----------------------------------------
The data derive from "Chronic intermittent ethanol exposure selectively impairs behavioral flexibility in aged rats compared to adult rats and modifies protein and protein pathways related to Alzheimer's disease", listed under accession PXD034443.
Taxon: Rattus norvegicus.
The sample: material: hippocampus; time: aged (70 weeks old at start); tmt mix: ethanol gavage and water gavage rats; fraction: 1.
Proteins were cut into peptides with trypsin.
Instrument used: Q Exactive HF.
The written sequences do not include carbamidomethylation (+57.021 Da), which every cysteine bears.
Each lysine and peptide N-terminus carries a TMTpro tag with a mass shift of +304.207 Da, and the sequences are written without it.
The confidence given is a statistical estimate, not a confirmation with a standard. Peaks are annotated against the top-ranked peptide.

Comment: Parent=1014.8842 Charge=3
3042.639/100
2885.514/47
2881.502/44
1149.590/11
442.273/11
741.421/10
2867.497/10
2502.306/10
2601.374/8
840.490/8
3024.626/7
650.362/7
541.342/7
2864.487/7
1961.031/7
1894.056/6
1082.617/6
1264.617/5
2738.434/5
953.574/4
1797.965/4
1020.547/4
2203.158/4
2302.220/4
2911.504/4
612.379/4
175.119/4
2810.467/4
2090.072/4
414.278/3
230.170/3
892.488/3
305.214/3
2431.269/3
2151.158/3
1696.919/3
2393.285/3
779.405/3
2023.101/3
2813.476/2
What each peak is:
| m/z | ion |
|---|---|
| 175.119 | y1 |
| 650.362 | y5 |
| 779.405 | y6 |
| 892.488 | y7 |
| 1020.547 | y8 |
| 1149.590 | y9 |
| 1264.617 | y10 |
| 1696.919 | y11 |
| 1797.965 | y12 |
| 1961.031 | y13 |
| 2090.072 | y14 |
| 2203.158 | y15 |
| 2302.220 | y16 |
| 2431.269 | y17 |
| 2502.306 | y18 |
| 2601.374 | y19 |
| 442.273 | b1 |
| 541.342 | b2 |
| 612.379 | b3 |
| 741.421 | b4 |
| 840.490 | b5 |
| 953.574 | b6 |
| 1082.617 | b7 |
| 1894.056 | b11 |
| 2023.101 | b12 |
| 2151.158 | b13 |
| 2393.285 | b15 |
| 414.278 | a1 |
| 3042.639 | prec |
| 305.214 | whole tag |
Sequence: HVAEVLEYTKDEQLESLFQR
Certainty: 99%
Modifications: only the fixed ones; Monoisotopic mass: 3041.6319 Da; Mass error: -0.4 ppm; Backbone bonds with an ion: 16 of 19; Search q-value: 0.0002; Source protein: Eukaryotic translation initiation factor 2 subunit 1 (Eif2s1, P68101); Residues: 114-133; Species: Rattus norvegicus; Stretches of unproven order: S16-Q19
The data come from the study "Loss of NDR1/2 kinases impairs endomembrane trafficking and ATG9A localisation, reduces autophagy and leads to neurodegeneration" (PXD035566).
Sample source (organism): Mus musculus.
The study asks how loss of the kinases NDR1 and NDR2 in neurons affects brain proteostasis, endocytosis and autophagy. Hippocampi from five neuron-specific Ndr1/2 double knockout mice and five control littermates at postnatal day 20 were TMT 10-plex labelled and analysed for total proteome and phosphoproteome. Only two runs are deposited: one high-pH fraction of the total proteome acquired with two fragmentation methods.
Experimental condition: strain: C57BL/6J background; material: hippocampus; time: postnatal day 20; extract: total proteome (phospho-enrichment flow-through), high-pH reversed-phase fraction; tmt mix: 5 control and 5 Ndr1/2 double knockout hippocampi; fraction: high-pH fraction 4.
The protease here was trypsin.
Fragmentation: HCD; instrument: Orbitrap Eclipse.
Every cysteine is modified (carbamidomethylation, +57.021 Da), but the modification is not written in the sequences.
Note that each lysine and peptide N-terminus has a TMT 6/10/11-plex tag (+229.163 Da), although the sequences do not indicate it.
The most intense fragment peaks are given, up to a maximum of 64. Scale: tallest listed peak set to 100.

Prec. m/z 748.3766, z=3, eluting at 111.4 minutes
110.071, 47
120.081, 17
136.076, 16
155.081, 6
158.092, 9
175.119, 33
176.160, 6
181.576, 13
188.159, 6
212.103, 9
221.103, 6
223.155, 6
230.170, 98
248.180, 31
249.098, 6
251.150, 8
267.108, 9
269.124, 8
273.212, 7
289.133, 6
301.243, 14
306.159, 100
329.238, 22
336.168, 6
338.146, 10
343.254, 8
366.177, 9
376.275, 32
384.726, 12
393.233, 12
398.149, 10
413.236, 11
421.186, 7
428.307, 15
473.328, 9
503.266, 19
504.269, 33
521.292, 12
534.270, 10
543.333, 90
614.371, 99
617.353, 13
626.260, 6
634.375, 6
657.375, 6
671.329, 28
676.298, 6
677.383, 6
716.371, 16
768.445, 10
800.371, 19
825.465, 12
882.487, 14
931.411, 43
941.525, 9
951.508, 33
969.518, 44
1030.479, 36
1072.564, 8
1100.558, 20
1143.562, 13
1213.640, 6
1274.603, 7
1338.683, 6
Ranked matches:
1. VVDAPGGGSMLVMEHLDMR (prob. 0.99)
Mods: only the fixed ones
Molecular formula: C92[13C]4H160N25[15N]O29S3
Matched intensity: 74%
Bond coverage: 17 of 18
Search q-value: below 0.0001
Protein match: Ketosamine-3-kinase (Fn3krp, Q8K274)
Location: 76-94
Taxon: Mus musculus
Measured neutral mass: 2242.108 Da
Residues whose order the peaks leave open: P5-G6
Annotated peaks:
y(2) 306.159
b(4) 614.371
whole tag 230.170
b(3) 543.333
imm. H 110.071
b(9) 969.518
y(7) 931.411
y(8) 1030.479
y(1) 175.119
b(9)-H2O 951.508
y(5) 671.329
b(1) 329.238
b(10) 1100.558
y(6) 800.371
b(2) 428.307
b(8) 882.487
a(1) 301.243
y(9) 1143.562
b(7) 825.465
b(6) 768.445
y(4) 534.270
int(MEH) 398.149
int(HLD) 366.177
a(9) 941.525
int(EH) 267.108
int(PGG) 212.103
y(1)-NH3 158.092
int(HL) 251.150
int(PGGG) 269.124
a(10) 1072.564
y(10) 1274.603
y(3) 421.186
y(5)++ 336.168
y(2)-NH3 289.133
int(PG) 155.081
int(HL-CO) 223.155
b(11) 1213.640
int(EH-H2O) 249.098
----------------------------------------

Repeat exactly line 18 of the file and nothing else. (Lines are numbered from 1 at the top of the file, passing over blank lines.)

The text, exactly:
2601.374/8